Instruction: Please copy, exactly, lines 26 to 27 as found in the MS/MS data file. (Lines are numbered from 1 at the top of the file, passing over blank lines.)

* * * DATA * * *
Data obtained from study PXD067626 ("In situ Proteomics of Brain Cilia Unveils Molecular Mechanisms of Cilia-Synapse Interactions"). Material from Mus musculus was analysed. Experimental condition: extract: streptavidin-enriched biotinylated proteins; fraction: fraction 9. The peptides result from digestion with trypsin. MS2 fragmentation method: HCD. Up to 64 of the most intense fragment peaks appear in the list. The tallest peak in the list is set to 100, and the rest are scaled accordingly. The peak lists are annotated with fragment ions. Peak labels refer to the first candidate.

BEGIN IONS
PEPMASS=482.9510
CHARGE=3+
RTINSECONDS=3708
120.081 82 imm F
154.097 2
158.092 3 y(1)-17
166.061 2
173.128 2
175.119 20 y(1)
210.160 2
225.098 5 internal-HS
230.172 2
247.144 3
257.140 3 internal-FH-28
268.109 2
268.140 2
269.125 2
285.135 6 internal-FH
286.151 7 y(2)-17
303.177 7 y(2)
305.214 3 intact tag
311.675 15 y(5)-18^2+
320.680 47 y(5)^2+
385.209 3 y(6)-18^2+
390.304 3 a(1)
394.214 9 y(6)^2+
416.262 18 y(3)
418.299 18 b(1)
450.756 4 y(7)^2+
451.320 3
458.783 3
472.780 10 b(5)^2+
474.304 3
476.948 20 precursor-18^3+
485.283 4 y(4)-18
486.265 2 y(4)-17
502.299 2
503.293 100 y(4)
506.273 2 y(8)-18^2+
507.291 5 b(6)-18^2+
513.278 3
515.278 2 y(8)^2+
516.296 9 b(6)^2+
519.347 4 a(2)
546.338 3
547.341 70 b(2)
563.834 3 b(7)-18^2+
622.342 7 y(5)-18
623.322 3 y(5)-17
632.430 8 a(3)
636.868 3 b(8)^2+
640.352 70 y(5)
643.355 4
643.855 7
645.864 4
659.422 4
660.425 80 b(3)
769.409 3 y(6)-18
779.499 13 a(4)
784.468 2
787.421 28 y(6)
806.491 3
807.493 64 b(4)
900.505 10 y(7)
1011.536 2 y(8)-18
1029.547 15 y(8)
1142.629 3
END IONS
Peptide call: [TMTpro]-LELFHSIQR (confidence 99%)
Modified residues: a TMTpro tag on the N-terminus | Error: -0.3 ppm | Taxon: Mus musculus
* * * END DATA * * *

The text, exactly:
385.209 3 y(6)-18^2+
390.304 3 a(1)